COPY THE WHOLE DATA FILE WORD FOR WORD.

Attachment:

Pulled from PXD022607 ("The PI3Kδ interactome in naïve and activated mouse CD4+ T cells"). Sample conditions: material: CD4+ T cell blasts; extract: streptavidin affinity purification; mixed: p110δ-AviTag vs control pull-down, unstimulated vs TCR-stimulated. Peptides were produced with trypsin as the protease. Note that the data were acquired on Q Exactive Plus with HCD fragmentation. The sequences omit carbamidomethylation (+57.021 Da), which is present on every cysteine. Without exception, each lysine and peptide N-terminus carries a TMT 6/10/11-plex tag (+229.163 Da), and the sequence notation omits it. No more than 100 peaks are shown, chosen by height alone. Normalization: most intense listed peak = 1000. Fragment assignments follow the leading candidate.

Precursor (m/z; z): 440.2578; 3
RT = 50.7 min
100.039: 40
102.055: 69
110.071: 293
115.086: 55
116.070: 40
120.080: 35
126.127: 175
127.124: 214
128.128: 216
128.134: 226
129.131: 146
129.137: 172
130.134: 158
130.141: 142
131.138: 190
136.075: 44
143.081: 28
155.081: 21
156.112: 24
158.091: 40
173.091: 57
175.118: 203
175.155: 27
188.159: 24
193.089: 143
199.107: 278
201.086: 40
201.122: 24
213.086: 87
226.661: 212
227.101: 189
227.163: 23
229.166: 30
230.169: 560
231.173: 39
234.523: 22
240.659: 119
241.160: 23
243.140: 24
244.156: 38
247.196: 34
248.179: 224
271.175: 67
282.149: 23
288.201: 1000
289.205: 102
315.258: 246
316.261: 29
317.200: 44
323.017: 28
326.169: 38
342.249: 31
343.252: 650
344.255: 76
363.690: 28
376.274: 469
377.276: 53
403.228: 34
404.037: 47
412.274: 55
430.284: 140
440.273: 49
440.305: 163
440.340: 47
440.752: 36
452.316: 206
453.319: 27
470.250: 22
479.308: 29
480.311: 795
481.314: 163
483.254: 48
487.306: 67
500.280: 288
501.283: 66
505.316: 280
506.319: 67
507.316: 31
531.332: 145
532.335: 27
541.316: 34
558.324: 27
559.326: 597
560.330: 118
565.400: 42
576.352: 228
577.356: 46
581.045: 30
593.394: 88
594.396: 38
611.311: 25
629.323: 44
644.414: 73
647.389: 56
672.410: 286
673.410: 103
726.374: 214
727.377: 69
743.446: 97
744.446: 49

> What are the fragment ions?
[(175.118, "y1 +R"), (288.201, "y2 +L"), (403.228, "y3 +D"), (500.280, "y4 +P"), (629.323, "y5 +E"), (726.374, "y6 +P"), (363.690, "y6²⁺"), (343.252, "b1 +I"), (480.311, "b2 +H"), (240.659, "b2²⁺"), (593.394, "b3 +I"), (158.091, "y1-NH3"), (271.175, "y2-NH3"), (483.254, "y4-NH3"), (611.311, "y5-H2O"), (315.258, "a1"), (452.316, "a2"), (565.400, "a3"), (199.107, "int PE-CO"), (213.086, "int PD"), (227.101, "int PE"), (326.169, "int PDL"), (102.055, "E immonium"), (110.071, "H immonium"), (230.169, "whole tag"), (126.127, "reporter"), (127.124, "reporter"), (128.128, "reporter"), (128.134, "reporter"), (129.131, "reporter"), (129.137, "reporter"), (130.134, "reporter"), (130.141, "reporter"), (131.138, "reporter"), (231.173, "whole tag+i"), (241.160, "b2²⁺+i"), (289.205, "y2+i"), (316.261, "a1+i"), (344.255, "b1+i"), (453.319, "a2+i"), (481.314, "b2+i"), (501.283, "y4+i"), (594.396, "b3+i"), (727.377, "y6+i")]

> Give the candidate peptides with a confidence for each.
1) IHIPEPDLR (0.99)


Pulled from PXD022607 ("The PI3Kδ interactome in naïve and activated mouse CD4+ T cells"). Sample conditions: material: CD4+ T cell blasts; extract: streptavidin affinity purification; mixed: p110δ-AviTag vs control pull-down, unstimulated vs TCR-stimulated. Peptides were produced with trypsin as the protease. Note that the data were acquired on Q Exactive Plus with HCD fragmentation. The sequences omit carbamidomethylation (+57.021 Da), which is present on every cysteine. Without exception, each lysine and peptide N-terminus carries a TMT 6/10/11-plex tag (+229.163 Da), and the sequence notation omits it. No more than 100 peaks are shown, chosen by height alone. Normalization: most intense listed peak = 1000. Fragment assignments follow the leading candidate.

Precursor (m/z; z): 440.2578; 3
RT = 50.7 min
100.039: 40
102.055: 69
110.071: 293
115.086: 55
116.070: 40
120.080: 35
126.127: 175
127.124: 214
128.128: 216
128.134: 226
129.131: 146
129.137: 172
130.134: 158
130.141: 142
131.138: 190
136.075: 44
143.081: 28
155.081: 21
156.112: 24
158.091: 40
173.091: 57
175.118: 203
175.155: 27
188.159: 24
193.089: 143
199.107: 278
201.086: 40
201.122: 24
213.086: 87
226.661: 212
227.101: 189
227.163: 23
229.166: 30
230.169: 560
231.173: 39
234.523: 22
240.659: 119
241.160: 23
243.140: 24
244.156: 38
247.196: 34
248.179: 224
271.175: 67
282.149: 23
288.201: 1000
289.205: 102
315.258: 246
316.261: 29
317.200: 44
323.017: 28
326.169: 38
342.249: 31
343.252: 650
344.255: 76
363.690: 28
376.274: 469
377.276: 53
403.228: 34
404.037: 47
412.274: 55
430.284: 140
440.273: 49
440.305: 163
440.340: 47
440.752: 36
452.316: 206
453.319: 27
470.250: 22
479.308: 29
480.311: 795
481.314: 163
483.254: 48
487.306: 67
500.280: 288
501.283: 66
505.316: 280
506.319: 67
507.316: 31
531.332: 145
532.335: 27
541.316: 34
558.324: 27
559.326: 597
560.330: 118
565.400: 42
576.352: 228
577.356: 46
581.045: 30
593.394: 88
594.396: 38
611.311: 25
629.323: 44
644.414: 73
647.389: 56
672.410: 286
673.410: 103
726.374: 214
727.377: 69
743.446: 97
744.446: 49

> What are the fragment ions?
[(175.118, "y1 +R"), (288.201, "y2 +L"), (403.228, "y3 +D"), (500.280, "y4 +P"), (629.323, "y5 +E"), (726.374, "y6 +P"), (363.690, "y6²⁺"), (343.252, "b1 +I"), (480.311, "b2 +H"), (240.659, "b2²⁺"), (593.394, "b3 +I"), (158.091, "y1-NH3"), (271.175, "y2-NH3"), (483.254, "y4-NH3"), (611.311, "y5-H2O"), (315.258, "a1"), (452.316, "a2"), (565.400, "a3"), (199.107, "int PE-CO"), (213.086, "int PD"), (227.101, "int PE"), (326.169, "int PDL"), (102.055, "E immonium"), (110.071, "H immonium"), (230.169, "whole tag"), (126.127, "reporter"), (127.124, "reporter"), (128.128, "reporter"), (128.134, "reporter"), (129.131, "reporter"), (129.137, "reporter"), (130.134, "reporter"), (130.141, "reporter"), (131.138, "reporter"), (231.173, "whole tag+i"), (241.160, "b2²⁺+i"), (289.205, "y2+i"), (316.261, "a1+i"), (344.255, "b1+i"), (453.319, "a2+i"), (481.314, "b2+i"), (501.283, "y4+i"), (594.396, "b3+i"), (727.377, "y6+i")]

> Give the candidate peptides with a confidence for each.
1) IHIPEPDLR (0.99)